Compound 1 (28 mg) was isolated as a white solid. EIMS analysis (m/z 406 [M]+) and 13C NMR spectra, which was confirmed by the observation of a [M + Na]+ peak at m/z 429.2631 in its (+)-HRESIMS suggested the molecular formula of C24H38O5 (six degrees of unsaturation) for compound 1. The 13C NMR data of 1 (Table 1) showed the presence of 24 carbon signals, which were assigned, using an APT experiment, as six methyls, six methylenes (five sp3 and one sp2), seven methines (two sp3 and five sp2) and five quaternary carbons (three sp3 and two sp2). A detailed analysis of 1D and 2D NMR spectra determined the gross structure of 1 (Supplementary Figures S1–S6). The presence of two acetate residues were easily deduced from the ester carbonyl signals at δC 170.5 and 170.1, along with two methyl groups at δH 2.04 (s, 3H) and 1.93 (s, 3H). Therefore, we inferred the diterpene structure of 1 from the 20 carbons after subtraction of the four carbons associated with two acetate groups. The presence of two oxygenated methines were deduced from NMR signals at δC 70.2 which was coupled via HSQC with the proton signal at δH 4.37 (dd, J = 8.4, 3.5 Hz) and at δC 68.6 correlated with the proton signal at δH 4.91 (ddd, J = 8.9, 4.7, 2.4 Hz) which was assigned to an hydroxymethine and an acetoxy-bearing methine, respectively. The methlylene carbon NMR signal observed at δC 113.4 which correlated according to HMBC with the olefinic methylene protons at δH 5.12 (1H, brs) and 4.99 (1H, brs), along with olefinic quaternary carbon at δC 146.2, indicated the existence of an exocyclic double bond. The existence of disubstituted double bond with an E configuration in 1 was inferred by the proton signals at δH 5.66 (dd, J = 16.4, 7.2 Hz) and 5.17 (d, J = 16.4 Hz), which correlated according to HMBC with the sp2 carbons at δC 133.6 and 137.5. The quaternary signal at δC 84.8, characteristic of a bearing acetoxy quaternary carbon, along with the methyl singlets at δH 1.60 (s, 3H), 1.42 (s, 3H) were indicative of the presence of a 2-propan-2-yl acetate group [15]. Furthermore, the NMR data of 1 (Table 1) displayed an additional two methyl groups at δH 0.97 (d, J = 6.9 Hz, 3H)/δC 22.2 and δH 0.83 (s, 3H)/δC 16.8. The above-presented NMR data closely resemble those for bicyclic dolabellane skeleton, which were established as taxonomic markers for this alga [16]. However, differences in the chemical shifts as a result of the unsaturation and oxygenation pattern indicated of a new natural product. Two main proton spin systems, outlined in Figure 2a, were established by 1H-1H COSY experiments after assignments of the direct 1H-13C correlations via HSQC analysis.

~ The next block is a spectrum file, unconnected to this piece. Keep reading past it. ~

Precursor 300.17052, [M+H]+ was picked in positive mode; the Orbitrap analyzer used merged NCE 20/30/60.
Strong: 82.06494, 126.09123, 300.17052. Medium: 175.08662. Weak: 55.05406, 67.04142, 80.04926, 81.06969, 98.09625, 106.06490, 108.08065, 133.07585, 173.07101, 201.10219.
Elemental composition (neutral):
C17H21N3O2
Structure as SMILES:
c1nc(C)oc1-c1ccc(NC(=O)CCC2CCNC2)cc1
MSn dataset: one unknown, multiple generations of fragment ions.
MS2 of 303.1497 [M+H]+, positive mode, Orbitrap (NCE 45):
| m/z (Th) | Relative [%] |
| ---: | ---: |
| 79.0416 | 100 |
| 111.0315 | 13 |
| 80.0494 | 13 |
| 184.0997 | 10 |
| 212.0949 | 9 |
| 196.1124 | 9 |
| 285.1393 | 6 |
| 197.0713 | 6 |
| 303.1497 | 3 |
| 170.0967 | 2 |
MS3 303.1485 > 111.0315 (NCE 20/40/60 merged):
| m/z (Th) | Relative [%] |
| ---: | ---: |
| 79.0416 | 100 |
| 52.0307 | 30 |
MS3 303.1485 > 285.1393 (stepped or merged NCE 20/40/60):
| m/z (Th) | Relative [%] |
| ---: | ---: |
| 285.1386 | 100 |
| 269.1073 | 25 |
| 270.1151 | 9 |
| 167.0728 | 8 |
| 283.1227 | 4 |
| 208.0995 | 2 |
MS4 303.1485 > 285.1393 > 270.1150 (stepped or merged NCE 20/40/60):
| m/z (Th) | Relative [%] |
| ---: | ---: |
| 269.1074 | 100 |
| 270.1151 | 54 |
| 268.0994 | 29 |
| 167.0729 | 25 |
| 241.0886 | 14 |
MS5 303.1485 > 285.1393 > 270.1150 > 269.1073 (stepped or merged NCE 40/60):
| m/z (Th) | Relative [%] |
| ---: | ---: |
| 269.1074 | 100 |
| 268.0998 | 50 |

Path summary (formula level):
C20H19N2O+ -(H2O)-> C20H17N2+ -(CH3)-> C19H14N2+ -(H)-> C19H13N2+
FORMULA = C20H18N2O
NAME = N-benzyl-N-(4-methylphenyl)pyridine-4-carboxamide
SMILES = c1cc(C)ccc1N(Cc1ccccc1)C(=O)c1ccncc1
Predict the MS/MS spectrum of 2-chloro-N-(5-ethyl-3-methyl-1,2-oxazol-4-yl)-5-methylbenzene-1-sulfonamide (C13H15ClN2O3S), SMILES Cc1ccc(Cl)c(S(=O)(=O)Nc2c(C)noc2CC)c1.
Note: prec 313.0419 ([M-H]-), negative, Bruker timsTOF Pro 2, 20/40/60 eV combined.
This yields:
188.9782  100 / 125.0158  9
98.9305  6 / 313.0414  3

The first spin system was identified by 1H-1H COSY correlations between the olefinic proton at δH 5.17 (H-2) and the hydroxymethyne at δH 4.37, (H-7). A second was recognized by correlating the methylene protons at δH 2.43 and 2.46 (H-9) with those at δH 1.46 and 1.39 (H-14). Analysis of the HMBC spectrum granted the connectivity of these two spin-systems. The observed correlations between the methylene olefinic protons H-17a (δH 5.12, brs) and H-17b (δH 4.99, brs) and the oxygenated methine C-7 (δc 70.2) and methylene C-9 (δc 41.0) allowed for the connection of the exocyclic double bond Δ8(17) to both spin systems. On the other hand, HMBC cross-peaks between the olefinic H-2 (δH 5.17, d, J = 16.4 Hz), the methylene H2-14 (δH 1.46, m) and H-11 (δH 1.84, dd, J = 10.8, 2.4 Hz) protons with the methyl carbon C-15 (δC 16.8) confirmed the bicyclic dolabelladiene structure presented in Figure 2a. The location of the acetate group at C-10 was established through the HMBC correlations between H-10 (δH 4.91, ddd, J = 8.9, 4.7, 2.4 Hz) and H3-24 (δH 1.93, s) protons and the carbonyl signal at δC 170.1 (C-23).